A new SANS survey reports 90% of organizations taking the survey have adopted some or all of the Critical Security Controls (CSCs), and that financial and government industries are leading adopters of these controls.
“Organizations across a broad range of industries are making steady progress toward adopting, integrating and automating the CSCs,” says James Tarala, SANS Analyst and author of the survey results paper. “Still there are problems inhibiting adoption of all of the controls. Staffing issues, lack of budget and silos that limit communication between IT security and operations continue to be barriers adopters encounter.”
In this 2014 survey, 63% of respondents blamed adoption woes on insufficient staffing or personnel resources, 54% cited lack of budget, and 36% blamed adoption problems on the ongoing disconnect among operational and security silos. These are key problems identified in last year’s survey that haven’t gone away.
Not all have adopted all controls, nor are they following the order of the controls currently listed as 1-20. But of those who are able to measure improvement from the controls they’ve adopted, 24% cited clearer visibility, 16% noted the controls improved risk posture and 11% improved their ability to detect advanced attacks.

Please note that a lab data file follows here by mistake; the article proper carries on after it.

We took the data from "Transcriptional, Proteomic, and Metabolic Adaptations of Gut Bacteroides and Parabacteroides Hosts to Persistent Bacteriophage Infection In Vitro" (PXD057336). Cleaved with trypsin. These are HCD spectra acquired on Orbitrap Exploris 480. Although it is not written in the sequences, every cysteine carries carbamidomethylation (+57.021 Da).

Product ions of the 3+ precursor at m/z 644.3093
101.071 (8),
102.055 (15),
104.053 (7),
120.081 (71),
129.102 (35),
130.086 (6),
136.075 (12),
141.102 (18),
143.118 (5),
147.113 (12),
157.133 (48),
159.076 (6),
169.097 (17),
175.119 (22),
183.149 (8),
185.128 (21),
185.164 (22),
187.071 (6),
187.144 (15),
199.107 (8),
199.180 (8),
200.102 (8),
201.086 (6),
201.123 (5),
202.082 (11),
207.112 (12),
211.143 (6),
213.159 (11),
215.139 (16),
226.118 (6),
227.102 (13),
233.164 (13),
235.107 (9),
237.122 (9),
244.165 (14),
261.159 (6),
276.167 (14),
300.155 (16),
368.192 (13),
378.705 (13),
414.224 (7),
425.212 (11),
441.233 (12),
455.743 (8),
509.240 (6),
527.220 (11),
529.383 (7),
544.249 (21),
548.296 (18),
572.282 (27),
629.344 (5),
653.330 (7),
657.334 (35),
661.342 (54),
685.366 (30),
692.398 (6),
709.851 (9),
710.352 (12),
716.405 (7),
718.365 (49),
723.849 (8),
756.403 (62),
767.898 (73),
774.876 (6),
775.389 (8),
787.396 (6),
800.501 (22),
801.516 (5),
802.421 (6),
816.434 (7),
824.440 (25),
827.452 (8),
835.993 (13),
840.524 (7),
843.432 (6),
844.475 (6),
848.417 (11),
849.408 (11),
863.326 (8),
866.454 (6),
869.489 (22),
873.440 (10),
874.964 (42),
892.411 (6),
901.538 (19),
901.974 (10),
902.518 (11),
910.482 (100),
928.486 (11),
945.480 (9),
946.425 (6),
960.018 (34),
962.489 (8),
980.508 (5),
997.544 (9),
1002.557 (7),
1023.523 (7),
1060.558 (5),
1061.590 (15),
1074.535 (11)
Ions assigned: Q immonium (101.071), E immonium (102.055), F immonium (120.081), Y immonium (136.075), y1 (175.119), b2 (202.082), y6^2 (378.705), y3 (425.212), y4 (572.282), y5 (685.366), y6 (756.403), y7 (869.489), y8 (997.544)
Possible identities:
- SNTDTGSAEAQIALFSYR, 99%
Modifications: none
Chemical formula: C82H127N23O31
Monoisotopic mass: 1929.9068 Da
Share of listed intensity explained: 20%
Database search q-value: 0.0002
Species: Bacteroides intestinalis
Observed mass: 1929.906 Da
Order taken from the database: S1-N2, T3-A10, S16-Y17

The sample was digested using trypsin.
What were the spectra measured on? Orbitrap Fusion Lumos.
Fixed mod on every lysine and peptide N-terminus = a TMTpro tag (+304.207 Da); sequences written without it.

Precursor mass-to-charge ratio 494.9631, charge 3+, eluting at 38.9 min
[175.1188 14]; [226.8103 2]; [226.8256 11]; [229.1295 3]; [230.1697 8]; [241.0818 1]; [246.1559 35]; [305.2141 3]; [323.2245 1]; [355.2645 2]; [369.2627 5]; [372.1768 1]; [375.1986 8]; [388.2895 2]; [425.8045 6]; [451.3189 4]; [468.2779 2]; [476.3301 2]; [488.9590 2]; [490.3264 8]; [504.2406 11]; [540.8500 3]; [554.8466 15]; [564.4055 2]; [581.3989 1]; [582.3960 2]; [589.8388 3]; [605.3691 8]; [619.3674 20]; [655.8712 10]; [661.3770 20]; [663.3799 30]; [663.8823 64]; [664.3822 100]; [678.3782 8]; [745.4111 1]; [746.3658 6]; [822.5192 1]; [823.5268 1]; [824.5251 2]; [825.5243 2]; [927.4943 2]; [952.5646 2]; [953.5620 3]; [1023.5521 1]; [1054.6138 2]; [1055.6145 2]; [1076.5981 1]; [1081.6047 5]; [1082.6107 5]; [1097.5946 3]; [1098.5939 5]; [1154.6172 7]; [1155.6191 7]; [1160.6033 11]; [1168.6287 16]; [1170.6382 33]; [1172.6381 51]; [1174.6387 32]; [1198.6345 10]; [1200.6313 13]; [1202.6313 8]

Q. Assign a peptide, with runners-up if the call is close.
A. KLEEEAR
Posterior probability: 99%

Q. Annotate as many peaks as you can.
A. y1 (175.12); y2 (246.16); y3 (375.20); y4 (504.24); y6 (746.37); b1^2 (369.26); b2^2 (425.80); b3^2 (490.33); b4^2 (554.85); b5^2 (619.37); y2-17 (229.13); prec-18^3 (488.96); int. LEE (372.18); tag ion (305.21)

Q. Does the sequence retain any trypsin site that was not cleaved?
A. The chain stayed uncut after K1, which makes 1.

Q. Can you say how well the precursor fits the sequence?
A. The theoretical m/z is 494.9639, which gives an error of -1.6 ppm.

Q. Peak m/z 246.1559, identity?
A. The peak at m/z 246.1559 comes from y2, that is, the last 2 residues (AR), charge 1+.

“The survey identifies a number of things the Council on CyberSecurity [which hosts the controls] can do to support the community of adopters, says Tony Sager, director of the SANS Innovation Center and chief technologist for the Council on CyberSecurity. “For example, they can use more guidelines and case studies, which we are working on.”
The need for more usable case studies of successful implementations was identified by 65% of respondents, while 54% said they need better operational best practices.
Because the primary sectors represented in this survey were financial and government, creating guidelines for these two sectors would be a great place to start sharing new information on best practices from those working in the front lines across these sectors.. Sager adds, “The Controls are not about having the best list of things to do—they are about members of a community helping each other improve their security!”